Tips for a longer life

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Lots of people focus on living an objectively longer life by eating well and exercising.

But just as important is living a subjectively longer life, where every month or every year feels like a lifetime of experience. It’s eminently possible to affect one’s subjective sense of time, speeding it up or slowing it down. And you don’t even have to set foot in a gym.

How can you make subjective time go slower? I will tell you.

First, routine is the enemy of slow subjective time. It will speed up subjective time enormously. No doubt you’ve felt the feeling “where has the year gone?” and “time speeds up as you get older”.

This is because of routine. Working the same job at the same place for the same hours week in and week out is what causes a year to flash by.

I’m sure you’ve noticed that 2020 has seemed longer than other years. I argue this is because of a disruption to so many of our routines.

My longest subjective year was the year I made myself homeless, and did a backpacking “staycation” in my home country, moving from place to place every few days in search of the next meal and the next bed, or at least floor, to sleep on. A year of doing this felt like it had the experience of ten years packed into it.

But why does a week long foreign holiday, which is not routine, feel like it has flashed by? Surely a week like that should feel long, but it doesn’t? Well, let me backtrack and say it is not strictly “routine” that speeds up subjective time, rather it an absence of novelty. Novelty is what slows time down, and a routine is an engine for eliminating the unexpected, thereby eliminating novelty.

Many people take holidays in the same kind of way, doing the same kind of things in the same kind of places, year in and year out. A full time worker normally chooses a holiday to optimise relaxation, comfort and rest. Very little that’s unexpected or novel actually happens on a “relaxing” holiday, so the time flies by almost as fast as when you’re at work.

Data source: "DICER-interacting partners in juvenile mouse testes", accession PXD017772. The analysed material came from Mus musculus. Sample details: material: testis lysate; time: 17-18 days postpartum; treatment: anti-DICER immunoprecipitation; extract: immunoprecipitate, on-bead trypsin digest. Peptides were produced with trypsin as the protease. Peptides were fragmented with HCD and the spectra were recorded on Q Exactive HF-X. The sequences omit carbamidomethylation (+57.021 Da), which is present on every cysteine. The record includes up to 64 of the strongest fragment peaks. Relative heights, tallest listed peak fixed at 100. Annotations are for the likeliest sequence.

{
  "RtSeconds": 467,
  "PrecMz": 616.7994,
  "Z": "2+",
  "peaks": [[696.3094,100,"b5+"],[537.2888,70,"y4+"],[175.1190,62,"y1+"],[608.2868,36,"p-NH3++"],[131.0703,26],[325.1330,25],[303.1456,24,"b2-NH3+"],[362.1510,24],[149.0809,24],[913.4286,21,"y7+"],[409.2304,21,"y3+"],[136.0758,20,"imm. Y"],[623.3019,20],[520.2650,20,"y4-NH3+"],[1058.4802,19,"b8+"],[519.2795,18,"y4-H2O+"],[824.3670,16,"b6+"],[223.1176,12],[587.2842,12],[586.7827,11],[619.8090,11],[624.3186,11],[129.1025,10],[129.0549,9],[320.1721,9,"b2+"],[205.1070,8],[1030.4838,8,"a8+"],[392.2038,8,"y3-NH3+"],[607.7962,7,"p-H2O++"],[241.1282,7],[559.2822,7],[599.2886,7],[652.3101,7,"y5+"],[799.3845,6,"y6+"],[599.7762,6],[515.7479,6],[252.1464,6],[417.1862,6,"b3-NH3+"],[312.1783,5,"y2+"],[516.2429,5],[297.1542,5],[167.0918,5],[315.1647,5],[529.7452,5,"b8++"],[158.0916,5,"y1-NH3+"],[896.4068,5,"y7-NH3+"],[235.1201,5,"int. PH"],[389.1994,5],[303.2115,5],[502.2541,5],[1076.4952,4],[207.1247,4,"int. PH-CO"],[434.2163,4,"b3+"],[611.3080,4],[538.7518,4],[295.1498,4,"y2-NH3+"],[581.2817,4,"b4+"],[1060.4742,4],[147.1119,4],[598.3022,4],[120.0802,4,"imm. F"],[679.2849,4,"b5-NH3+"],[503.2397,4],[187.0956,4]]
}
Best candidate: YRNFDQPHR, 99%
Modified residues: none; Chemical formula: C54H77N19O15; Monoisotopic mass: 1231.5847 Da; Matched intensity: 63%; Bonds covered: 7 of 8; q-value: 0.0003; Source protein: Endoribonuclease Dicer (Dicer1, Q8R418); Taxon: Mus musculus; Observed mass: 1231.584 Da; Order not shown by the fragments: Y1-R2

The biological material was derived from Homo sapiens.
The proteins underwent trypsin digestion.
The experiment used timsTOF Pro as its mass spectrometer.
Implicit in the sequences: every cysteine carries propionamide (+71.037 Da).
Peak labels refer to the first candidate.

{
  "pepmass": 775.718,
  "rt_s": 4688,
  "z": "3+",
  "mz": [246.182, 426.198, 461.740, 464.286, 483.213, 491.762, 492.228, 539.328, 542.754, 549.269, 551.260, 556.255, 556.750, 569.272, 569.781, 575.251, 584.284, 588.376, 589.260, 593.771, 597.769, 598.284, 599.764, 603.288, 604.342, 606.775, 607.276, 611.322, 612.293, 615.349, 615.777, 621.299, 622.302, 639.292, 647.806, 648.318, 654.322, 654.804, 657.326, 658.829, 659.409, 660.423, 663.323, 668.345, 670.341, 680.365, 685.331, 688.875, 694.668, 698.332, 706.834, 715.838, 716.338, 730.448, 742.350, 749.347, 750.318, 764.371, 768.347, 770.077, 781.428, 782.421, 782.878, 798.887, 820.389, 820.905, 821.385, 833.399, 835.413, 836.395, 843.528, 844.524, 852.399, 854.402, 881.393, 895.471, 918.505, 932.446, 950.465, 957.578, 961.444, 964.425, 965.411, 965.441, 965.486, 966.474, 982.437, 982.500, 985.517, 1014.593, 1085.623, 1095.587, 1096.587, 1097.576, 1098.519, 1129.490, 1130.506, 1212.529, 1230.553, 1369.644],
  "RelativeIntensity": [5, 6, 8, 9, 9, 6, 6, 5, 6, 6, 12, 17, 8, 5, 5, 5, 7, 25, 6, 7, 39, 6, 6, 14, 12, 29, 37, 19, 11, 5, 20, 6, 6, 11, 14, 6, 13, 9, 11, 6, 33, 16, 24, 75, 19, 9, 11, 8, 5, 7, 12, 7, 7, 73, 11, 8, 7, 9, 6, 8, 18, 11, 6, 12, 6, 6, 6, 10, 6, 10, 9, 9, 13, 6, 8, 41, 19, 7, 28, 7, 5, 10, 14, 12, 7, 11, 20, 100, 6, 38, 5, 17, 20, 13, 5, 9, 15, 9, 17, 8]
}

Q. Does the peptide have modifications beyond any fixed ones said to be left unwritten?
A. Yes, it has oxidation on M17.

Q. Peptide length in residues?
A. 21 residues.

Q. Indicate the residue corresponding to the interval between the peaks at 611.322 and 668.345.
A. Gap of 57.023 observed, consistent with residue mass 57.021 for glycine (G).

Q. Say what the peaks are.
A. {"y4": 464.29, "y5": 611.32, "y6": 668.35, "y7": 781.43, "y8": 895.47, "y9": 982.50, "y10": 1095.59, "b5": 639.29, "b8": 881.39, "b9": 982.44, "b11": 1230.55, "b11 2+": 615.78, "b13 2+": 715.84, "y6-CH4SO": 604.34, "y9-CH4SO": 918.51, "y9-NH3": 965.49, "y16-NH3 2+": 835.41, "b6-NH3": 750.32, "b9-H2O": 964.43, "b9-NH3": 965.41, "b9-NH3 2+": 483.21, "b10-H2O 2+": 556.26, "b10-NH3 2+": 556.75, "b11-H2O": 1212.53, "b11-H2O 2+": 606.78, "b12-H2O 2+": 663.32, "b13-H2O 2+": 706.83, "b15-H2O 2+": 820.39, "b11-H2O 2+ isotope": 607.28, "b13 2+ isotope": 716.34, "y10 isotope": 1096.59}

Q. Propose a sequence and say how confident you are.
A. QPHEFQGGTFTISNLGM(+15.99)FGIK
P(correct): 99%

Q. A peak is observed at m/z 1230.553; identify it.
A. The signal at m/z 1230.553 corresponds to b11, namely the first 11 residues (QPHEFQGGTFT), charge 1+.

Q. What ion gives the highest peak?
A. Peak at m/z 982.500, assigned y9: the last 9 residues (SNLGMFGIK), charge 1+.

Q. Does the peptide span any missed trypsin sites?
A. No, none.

Novelty makes the human brain pay attention. Something novel is something potentially life-changing, in both good and bad ways. Full focus, aliveness to the present moment and unusually clear memory all kick in when paying attention to something novel.

So the true antidote to subjective time speeding up is to inject new, different and surprising things into life. There is a compound effect here. Walking a different way to work once is not going to do much, but walking somewhere you’ve never walked before every single week is much better. Doing something different in as many different categories as possible (taste something new, meet someone knew, think something new, go somewhere new, hate something new… etc.) magnifies this effect further. It is what happened in my homeless year and what made that year feel so long.

Also, January.

The calendar year seems to me to be an ill fit for our subjective sense of time passing. New year being placed just after winter solstice seems wrong, how can one celebrate when hunkered down hoping for the sky gods to return? New Year should surely be in spring, as everything starts to me back alive. However, we can use this to our advantage for subjective time.

I’ve found that doing some kind of significant event (holiday, life goal) in January makes the subjective year seem much longer. Firstly January is a very long but productively dead month, normally lost to the mists of time. December is all about routine relaxation too. Wrestle back those 5 weeks with a significant event, which no doubt requires planning in December. That time goes from being dead and lost to being alive and significant.

Also, subjectively, January feels like last year because it was before spring however on the calendar it is in fact this year. Subjectively, the event is far away in time, back in the depths of winter, back before your summer life, which is so different now. It’s so far back it should be counted as last year, but it happened a mere 7 months ago, thus making what a “year” is seem to stretch out in subjective memory.

Some other more minor techniques to play around with are those of stories, drugs and being bored. Mental time is different to clock time, and these techniques make use of that.

Stories allow us to live an entire lifetime in the shoes of a character, but consuming the story takes only a couple of hours. Drugs can speed up or slow down mental time, psychedelics being the most notable for slowing time down (likely due to the novelty of the senses during that time). Being bored is excruciating. We will do anything for distraction. But boredom’s ability to slow down the minutes, every moment like dragging through treacle, can make an hour or day seem very long. The downside of boredom is that we’re unlikely to keep strong memories of it, unless something surprising happens.

I suggest investing some time in deliberately slowing time down. A longer life is the reward.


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